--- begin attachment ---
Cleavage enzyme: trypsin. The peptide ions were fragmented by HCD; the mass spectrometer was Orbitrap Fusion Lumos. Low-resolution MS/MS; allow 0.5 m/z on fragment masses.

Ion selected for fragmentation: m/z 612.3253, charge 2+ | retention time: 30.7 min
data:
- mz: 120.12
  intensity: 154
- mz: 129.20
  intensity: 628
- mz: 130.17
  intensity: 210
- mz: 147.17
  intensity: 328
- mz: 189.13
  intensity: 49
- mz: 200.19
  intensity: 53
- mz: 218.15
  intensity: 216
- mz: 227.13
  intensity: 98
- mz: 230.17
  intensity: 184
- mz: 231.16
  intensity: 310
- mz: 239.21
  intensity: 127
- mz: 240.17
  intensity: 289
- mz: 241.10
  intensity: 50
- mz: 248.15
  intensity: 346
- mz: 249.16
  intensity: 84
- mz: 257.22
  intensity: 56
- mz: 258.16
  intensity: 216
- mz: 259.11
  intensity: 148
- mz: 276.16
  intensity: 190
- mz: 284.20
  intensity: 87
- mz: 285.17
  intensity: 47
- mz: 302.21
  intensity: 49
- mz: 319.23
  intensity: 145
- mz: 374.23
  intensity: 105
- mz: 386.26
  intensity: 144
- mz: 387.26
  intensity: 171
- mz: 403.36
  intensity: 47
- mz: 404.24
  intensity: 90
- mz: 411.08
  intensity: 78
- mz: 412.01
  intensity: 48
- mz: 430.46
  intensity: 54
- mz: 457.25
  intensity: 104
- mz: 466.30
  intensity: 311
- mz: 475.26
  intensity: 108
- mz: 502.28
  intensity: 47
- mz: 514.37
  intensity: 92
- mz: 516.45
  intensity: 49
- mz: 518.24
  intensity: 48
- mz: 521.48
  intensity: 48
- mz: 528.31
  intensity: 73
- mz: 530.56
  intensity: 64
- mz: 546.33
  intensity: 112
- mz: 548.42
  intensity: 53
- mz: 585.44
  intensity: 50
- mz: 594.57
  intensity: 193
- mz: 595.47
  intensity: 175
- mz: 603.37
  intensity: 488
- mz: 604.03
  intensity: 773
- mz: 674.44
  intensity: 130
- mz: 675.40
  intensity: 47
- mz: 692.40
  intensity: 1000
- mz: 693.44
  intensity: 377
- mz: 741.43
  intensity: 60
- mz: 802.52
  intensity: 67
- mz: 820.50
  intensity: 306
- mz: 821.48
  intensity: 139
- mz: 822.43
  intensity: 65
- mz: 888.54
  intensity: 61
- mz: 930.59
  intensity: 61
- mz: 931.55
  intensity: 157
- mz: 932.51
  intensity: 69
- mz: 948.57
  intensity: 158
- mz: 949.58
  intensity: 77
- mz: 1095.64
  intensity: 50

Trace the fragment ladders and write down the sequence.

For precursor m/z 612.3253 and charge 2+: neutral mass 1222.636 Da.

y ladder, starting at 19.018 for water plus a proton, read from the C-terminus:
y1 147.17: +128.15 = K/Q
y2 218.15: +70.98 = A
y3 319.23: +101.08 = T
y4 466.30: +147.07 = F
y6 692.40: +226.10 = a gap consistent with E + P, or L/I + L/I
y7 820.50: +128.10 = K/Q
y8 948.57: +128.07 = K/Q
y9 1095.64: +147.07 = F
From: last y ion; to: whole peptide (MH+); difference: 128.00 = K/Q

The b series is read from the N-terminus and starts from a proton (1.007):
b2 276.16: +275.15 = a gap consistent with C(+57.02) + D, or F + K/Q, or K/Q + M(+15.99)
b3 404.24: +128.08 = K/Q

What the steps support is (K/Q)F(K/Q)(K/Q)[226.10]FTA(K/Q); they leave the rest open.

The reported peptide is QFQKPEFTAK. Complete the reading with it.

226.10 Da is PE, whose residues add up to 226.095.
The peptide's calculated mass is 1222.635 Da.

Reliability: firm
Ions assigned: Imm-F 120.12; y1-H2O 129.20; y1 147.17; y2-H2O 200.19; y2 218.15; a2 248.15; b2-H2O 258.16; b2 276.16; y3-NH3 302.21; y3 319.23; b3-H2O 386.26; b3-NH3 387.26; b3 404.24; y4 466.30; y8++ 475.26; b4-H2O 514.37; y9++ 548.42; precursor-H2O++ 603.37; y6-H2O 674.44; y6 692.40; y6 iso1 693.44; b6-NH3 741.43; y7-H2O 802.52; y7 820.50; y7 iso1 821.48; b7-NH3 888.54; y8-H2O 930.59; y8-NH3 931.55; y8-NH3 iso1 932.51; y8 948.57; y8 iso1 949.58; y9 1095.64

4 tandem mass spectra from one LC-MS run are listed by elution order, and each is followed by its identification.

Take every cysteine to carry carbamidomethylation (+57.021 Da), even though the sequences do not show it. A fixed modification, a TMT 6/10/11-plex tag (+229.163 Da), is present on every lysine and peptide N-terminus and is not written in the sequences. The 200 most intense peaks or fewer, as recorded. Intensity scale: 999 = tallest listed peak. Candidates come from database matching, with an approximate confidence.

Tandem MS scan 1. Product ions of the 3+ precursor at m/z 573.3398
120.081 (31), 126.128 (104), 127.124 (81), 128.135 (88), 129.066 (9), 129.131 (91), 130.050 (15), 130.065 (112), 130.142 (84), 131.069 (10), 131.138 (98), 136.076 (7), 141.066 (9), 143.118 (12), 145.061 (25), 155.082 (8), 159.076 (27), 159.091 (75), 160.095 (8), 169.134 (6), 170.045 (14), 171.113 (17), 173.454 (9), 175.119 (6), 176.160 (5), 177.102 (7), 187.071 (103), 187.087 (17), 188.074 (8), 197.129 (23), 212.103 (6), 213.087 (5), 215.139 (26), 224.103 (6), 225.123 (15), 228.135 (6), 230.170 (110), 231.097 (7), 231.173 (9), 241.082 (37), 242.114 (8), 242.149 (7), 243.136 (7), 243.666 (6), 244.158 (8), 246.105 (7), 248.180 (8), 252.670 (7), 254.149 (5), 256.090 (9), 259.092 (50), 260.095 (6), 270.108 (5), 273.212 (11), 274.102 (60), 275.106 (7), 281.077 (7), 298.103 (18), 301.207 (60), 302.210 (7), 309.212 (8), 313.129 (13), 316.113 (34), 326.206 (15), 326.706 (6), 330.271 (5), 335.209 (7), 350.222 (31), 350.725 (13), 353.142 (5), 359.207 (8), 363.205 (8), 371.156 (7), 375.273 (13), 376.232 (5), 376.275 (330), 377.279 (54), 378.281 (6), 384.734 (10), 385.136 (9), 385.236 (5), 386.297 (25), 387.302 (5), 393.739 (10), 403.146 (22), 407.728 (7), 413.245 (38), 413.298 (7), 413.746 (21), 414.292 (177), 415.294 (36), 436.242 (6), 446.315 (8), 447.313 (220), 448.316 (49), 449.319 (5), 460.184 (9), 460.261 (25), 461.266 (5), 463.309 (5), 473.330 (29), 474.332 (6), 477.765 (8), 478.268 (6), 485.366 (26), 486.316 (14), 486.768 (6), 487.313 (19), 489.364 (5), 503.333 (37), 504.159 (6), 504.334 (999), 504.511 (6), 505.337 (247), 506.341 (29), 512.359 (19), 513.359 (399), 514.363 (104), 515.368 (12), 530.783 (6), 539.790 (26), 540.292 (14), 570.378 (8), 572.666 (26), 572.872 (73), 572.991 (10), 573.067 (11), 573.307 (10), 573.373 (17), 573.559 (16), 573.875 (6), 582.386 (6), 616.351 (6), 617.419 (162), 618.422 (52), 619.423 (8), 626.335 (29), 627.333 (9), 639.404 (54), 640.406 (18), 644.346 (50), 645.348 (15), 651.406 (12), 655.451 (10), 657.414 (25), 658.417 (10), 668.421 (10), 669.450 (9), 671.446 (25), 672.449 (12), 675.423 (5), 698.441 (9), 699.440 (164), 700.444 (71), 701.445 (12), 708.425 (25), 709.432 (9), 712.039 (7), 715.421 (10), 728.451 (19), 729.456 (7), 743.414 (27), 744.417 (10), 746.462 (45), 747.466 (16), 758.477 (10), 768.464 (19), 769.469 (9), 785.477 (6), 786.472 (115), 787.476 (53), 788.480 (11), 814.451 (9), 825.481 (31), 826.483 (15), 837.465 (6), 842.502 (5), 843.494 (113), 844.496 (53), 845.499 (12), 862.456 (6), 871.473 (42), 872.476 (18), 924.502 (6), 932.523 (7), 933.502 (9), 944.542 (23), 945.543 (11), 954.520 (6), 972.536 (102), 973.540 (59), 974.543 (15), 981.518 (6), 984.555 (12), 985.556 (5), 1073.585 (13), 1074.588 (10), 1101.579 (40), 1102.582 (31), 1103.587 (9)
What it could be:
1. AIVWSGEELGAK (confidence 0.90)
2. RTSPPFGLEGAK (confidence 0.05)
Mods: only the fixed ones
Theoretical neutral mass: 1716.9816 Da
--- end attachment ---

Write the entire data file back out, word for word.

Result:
Cleavage enzyme: trypsin. The peptide ions were fragmented by HCD; the mass spectrometer was Orbitrap Fusion Lumos. Low-resolution MS/MS; allow 0.5 m/z on fragment masses.

Ion selected for fragmentation: m/z 612.3253, charge 2+ | retention time: 30.7 min
data:
- mz: 120.12
  intensity: 154
- mz: 129.20
  intensity: 628
- mz: 130.17
  intensity: 210
- mz: 147.17
  intensity: 328
- mz: 189.13
  intensity: 49
- mz: 200.19
  intensity: 53
- mz: 218.15
  intensity: 216
- mz: 227.13
  intensity: 98
- mz: 230.17
  intensity: 184
- mz: 231.16
  intensity: 310
- mz: 239.21
  intensity: 127
- mz: 240.17
  intensity: 289
- mz: 241.10
  intensity: 50
- mz: 248.15
  intensity: 346
- mz: 249.16
  intensity: 84
- mz: 257.22
  intensity: 56
- mz: 258.16
  intensity: 216
- mz: 259.11
  intensity: 148
- mz: 276.16
  intensity: 190
- mz: 284.20
  intensity: 87
- mz: 285.17
  intensity: 47
- mz: 302.21
  intensity: 49
- mz: 319.23
  intensity: 145
- mz: 374.23
  intensity: 105
- mz: 386.26
  intensity: 144
- mz: 387.26
  intensity: 171
- mz: 403.36
  intensity: 47
- mz: 404.24
  intensity: 90
- mz: 411.08
  intensity: 78
- mz: 412.01
  intensity: 48
- mz: 430.46
  intensity: 54
- mz: 457.25
  intensity: 104
- mz: 466.30
  intensity: 311
- mz: 475.26
  intensity: 108
- mz: 502.28
  intensity: 47
- mz: 514.37
  intensity: 92
- mz: 516.45
  intensity: 49
- mz: 518.24
  intensity: 48
- mz: 521.48
  intensity: 48
- mz: 528.31
  intensity: 73
- mz: 530.56
  intensity: 64
- mz: 546.33
  intensity: 112
- mz: 548.42
  intensity: 53
- mz: 585.44
  intensity: 50
- mz: 594.57
  intensity: 193
- mz: 595.47
  intensity: 175
- mz: 603.37
  intensity: 488
- mz: 604.03
  intensity: 773
- mz: 674.44
  intensity: 130
- mz: 675.40
  intensity: 47
- mz: 692.40
  intensity: 1000
- mz: 693.44
  intensity: 377
- mz: 741.43
  intensity: 60
- mz: 802.52
  intensity: 67
- mz: 820.50
  intensity: 306
- mz: 821.48
  intensity: 139
- mz: 822.43
  intensity: 65
- mz: 888.54
  intensity: 61
- mz: 930.59
  intensity: 61
- mz: 931.55
  intensity: 157
- mz: 932.51
  intensity: 69
- mz: 948.57
  intensity: 158
- mz: 949.58
  intensity: 77
- mz: 1095.64
  intensity: 50

Trace the fragment ladders and write down the sequence.

For precursor m/z 612.3253 and charge 2+: neutral mass 1222.636 Da.

y ladder, starting at 19.018 for water plus a proton, read from the C-terminus:
y1 147.17: +128.15 = K/Q
y2 218.15: +70.98 = A
y3 319.23: +101.08 = T
y4 466.30: +147.07 = F
y6 692.40: +226.10 = a gap consistent with E + P, or L/I + L/I
y7 820.50: +128.10 = K/Q
y8 948.57: +128.07 = K/Q
y9 1095.64: +147.07 = F
From: last y ion; to: whole peptide (MH+); difference: 128.00 = K/Q

The b series is read from the N-terminus and starts from a proton (1.007):
b2 276.16: +275.15 = a gap consistent with C(+57.02) + D, or F + K/Q, or K/Q + M(+15.99)
b3 404.24: +128.08 = K/Q

What the steps support is (K/Q)F(K/Q)(K/Q)[226.10]FTA(K/Q); they leave the rest open.

The reported peptide is QFQKPEFTAK. Complete the reading with it.

226.10 Da is PE, whose residues add up to 226.095.
The peptide's calculated mass is 1222.635 Da.

Reliability: firm
Ions assigned: Imm-F 120.12; y1-H2O 129.20; y1 147.17; y2-H2O 200.19; y2 218.15; a2 248.15; b2-H2O 258.16; b2 276.16; y3-NH3 302.21; y3 319.23; b3-H2O 386.26; b3-NH3 387.26; b3 404.24; y4 466.30; y8++ 475.26; b4-H2O 514.37; y9++ 548.42; precursor-H2O++ 603.37; y6-H2O 674.44; y6 692.40; y6 iso1 693.44; b6-NH3 741.43; y7-H2O 802.52; y7 820.50; y7 iso1 821.48; b7-NH3 888.54; y8-H2O 930.59; y8-NH3 931.55; y8-NH3 iso1 932.51; y8 948.57; y8 iso1 949.58; y9 1095.64

4 tandem mass spectra from one LC-MS run are listed by elution order, and each is followed by its identification.

Take every cysteine to carry carbamidomethylation (+57.021 Da), even though the sequences do not show it. A fixed modification, a TMT 6/10/11-plex tag (+229.163 Da), is present on every lysine and peptide N-terminus and is not written in the sequences. The 200 most intense peaks or fewer, as recorded. Intensity scale: 999 = tallest listed peak. Candidates come from database matching, with an approximate confidence.

Tandem MS scan 1. Product ions of the 3+ precursor at m/z 573.3398
120.081 (31), 126.128 (104), 127.124 (81), 128.135 (88), 129.066 (9), 129.131 (91), 130.050 (15), 130.065 (112), 130.142 (84), 131.069 (10), 131.138 (98), 136.076 (7), 141.066 (9), 143.118 (12), 145.061 (25), 155.082 (8), 159.076 (27), 159.091 (75), 160.095 (8), 169.134 (6), 170.045 (14), 171.113 (17), 173.454 (9), 175.119 (6), 176.160 (5), 177.102 (7), 187.071 (103), 187.087 (17), 188.074 (8), 197.129 (23), 212.103 (6), 213.087 (5), 215.139 (26), 224.103 (6), 225.123 (15), 228.135 (6), 230.170 (110), 231.097 (7), 231.173 (9), 241.082 (37), 242.114 (8), 242.149 (7), 243.136 (7), 243.666 (6), 244.158 (8), 246.105 (7), 248.180 (8), 252.670 (7), 254.149 (5), 256.090 (9), 259.092 (50), 260.095 (6), 270.108 (5), 273.212 (11), 274.102 (60), 275.106 (7), 281.077 (7), 298.103 (18), 301.207 (60), 302.210 (7), 309.212 (8), 313.129 (13), 316.113 (34), 326.206 (15), 326.706 (6), 330.271 (5), 335.209 (7), 350.222 (31), 350.725 (13), 353.142 (5), 359.207 (8), 363.205 (8), 371.156 (7), 375.273 (13), 376.232 (5), 376.275 (330), 377.279 (54), 378.281 (6), 384.734 (10), 385.136 (9), 385.236 (5), 386.297 (25), 387.302 (5), 393.739 (10), 403.146 (22), 407.728 (7), 413.245 (38), 413.298 (7), 413.746 (21), 414.292 (177), 415.294 (36), 436.242 (6), 446.315 (8), 447.313 (220), 448.316 (49), 449.319 (5), 460.184 (9), 460.261 (25), 461.266 (5), 463.309 (5), 473.330 (29), 474.332 (6), 477.765 (8), 478.268 (6), 485.366 (26), 486.316 (14), 486.768 (6), 487.313 (19), 489.364 (5), 503.333 (37), 504.159 (6), 504.334 (999), 504.511 (6), 505.337 (247), 506.341 (29), 512.359 (19), 513.359 (399), 514.363 (104), 515.368 (12), 530.783 (6), 539.790 (26), 540.292 (14), 570.378 (8), 572.666 (26), 572.872 (73), 572.991 (10), 573.067 (11), 573.307 (10), 573.373 (17), 573.559 (16), 573.875 (6), 582.386 (6), 616.351 (6), 617.419 (162), 618.422 (52), 619.423 (8), 626.335 (29), 627.333 (9), 639.404 (54), 640.406 (18), 644.346 (50), 645.348 (15), 651.406 (12), 655.451 (10), 657.414 (25), 658.417 (10), 668.421 (10), 669.450 (9), 671.446 (25), 672.449 (12), 675.423 (5), 698.441 (9), 699.440 (164), 700.444 (71), 701.445 (12), 708.425 (25), 709.432 (9), 712.039 (7), 715.421 (10), 728.451 (19), 729.456 (7), 743.414 (27), 744.417 (10), 746.462 (45), 747.466 (16), 758.477 (10), 768.464 (19), 769.469 (9), 785.477 (6), 786.472 (115), 787.476 (53), 788.480 (11), 814.451 (9), 825.481 (31), 826.483 (15), 837.465 (6), 842.502 (5), 843.494 (113), 844.496 (53), 845.499 (12), 862.456 (6), 871.473 (42), 872.476 (18), 924.502 (6), 932.523 (7), 933.502 (9), 944.542 (23), 945.543 (11), 954.520 (6), 972.536 (102), 973.540 (59), 974.543 (15), 981.518 (6), 984.555 (12), 985.556 (5), 1073.585 (13), 1074.588 (10), 1101.579 (40), 1102.582 (31), 1103.587 (9)
What it could be:
1. AIVWSGEELGAK (confidence 0.90)
2. RTSPPFGLEGAK (confidence 0.05)
Mods: only the fixed ones
Theoretical neutral mass: 1716.9816 Da